The company makes no mention about 3G service, although the Dual is billed as being a smartphone, as well as a PMP (portable media player), game console, and VoIP phone. As can be seen in the annotated photo above, it is also billed as offering "dual activation," although this may be referring to functionality as opposed to cellular service. It is unclear whether the two screens have dedicated functions or whether both displays provides access to the full list of features.

Specifications listed for the Inbrics Dual include:

  • Processor — ARM Cortex with OpenGL ES 2.0 support
  • Memory — 512MB RAM
  • Flash — 16/32GB NAND flash
  • Flash expansion — Micro-SD card
  • Display — 2 x 4-inch WVGA, 262K color touchscreens
  • Camera — 3-megapixel autofocus and VGA CMOS
  • Wireless:
    • WiFi
    • WiBro
    • Bluetooth
    • T-DMB 174-240MHz, TPEC mobile video
  • Other features:
    • Mini-USB port
    • A/V Out
    • 3.5mm earphone jack and earphone
    • Stereo speaker
    • Power jack
    • Stylus pen
    • Korean and English language support
    • MPEG 1-4 playback, among other formats
  • Battery — Li-Poly Standard (min. 2400mAh)
  • Dimensions — 5.1 x 2.4 x 0.6 inches (130 x 60 x 16mm) preliminary
  • Operating system — Android

SoIP Homestation

The third Android device, the SoIP Homestation, is listed as a media convergence device for IP-based infrastructure and service integration. That appears to suggest it will be sold by service providers.

The DLNA-ready IP set-top box (STB) can share digital content from mobile phones, IPTV services, the web, home network content from PCs and other devices, as well as security camera feeds, says Inbrics. Features are said to include mobile video calls, IPTV control, and video calls.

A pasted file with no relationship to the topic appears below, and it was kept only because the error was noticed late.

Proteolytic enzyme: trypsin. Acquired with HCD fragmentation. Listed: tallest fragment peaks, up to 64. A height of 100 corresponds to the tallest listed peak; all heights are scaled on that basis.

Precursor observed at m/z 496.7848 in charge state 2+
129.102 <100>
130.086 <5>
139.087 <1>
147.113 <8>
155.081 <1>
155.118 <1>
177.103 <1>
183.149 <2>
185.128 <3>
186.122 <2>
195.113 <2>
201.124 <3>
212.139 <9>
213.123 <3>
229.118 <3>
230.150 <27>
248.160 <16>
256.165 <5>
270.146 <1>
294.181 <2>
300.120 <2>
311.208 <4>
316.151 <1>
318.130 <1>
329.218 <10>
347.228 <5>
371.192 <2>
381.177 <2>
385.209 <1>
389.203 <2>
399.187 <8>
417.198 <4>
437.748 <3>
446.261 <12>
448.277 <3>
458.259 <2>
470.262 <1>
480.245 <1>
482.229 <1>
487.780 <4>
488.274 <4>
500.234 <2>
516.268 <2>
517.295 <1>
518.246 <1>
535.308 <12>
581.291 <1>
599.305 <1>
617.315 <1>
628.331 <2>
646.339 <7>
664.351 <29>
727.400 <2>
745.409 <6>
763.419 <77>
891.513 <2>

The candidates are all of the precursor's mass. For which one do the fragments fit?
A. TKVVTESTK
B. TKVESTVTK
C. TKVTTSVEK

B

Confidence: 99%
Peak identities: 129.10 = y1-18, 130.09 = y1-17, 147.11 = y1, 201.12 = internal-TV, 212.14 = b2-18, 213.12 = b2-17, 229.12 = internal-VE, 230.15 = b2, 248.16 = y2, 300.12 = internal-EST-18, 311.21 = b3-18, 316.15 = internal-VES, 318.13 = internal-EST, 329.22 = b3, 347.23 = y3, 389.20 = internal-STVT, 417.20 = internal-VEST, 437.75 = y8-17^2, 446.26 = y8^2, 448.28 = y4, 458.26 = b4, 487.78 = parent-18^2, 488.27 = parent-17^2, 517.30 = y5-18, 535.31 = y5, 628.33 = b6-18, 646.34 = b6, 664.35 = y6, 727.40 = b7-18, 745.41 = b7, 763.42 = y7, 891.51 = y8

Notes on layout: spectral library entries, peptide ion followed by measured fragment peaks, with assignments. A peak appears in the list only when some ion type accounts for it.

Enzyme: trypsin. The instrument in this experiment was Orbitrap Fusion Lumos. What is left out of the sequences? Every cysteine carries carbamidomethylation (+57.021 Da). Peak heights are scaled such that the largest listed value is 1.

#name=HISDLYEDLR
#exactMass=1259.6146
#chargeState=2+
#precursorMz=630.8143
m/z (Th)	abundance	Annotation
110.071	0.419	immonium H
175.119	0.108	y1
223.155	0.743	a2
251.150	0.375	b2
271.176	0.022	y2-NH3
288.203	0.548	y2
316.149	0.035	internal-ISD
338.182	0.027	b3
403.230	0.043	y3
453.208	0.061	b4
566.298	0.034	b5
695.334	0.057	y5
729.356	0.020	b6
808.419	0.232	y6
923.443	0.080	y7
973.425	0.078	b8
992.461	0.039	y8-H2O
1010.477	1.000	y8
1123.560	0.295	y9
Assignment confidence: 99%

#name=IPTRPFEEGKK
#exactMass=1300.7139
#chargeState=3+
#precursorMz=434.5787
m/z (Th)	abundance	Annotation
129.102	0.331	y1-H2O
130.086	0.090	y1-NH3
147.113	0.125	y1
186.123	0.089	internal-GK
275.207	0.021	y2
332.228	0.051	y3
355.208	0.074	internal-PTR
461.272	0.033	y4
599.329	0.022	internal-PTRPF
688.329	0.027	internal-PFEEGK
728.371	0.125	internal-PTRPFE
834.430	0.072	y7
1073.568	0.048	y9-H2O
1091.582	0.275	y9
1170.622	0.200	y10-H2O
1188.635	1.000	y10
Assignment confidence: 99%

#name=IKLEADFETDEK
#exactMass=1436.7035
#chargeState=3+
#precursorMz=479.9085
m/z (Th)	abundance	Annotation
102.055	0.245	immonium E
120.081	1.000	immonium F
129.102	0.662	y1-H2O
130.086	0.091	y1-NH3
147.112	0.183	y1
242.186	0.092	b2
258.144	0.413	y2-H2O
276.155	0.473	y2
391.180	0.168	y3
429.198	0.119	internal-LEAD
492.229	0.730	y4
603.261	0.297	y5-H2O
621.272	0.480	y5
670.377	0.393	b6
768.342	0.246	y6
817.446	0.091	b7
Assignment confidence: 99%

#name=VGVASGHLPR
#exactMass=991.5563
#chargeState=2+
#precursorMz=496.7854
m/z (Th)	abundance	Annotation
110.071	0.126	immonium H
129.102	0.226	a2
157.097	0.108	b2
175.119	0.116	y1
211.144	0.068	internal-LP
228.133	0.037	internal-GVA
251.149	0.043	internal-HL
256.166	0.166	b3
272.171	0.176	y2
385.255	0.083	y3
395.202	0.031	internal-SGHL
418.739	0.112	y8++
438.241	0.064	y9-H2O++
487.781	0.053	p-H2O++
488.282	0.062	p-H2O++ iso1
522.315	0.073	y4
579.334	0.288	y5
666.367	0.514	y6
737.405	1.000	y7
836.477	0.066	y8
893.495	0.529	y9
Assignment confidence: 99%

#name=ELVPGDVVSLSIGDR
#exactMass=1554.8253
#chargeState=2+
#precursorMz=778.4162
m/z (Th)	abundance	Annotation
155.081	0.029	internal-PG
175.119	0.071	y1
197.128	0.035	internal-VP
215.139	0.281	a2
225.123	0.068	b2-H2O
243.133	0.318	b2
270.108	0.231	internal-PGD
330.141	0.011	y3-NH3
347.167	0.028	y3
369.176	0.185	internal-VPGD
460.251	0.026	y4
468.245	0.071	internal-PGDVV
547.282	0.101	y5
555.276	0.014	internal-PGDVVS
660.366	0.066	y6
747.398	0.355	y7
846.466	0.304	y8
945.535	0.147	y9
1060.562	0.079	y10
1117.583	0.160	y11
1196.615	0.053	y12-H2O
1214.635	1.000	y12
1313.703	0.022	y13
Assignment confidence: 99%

SoIP Homestation

Based once again on an ARM Cortex processor running Android, the SoIP Homestation is further equipped with 1GB RAM, 2GB internal flash, and an SD Card expansion slot, says Inbrics. The device offers a 7-inch, 800 x 480 touchscreen along with a 2-inch, 220 x 176 pixel "Handy" screen, and it supports IrDA control for a bundled remote.

Equipped with WiFi, as well as LAN, WAN, and USB ports, the device connects to an HDTV via HDMI. Other features are said to include a 3.5 Watt stereo speaker, an earphone jack, as well as an IC card reader for SmartCard support, and a two-megapixel webcam.


SoIP Homestation in typical use scenarios

(Click to enlarge)

The SoIP Homestation is based on a WebKit browser, and offers "web application sharing and distribution," says Inbrics. It also supports messaging features including SNS, as well as MPEG, H.263, and H.264 video, says the company.

Inbrics YouTube commercial

Availability

More information on the M1, Dual, and SoIP Homestation devices may be found at Inbrics, here. The CNET Asia story on the Inbrics M1 and Dual should be here.


This article was originally published on LinuxDevices and has been donated to the open source community by QuinStreet Inc. Please visit LinuxToday.com for up-to-date news and articles about Linux and open source.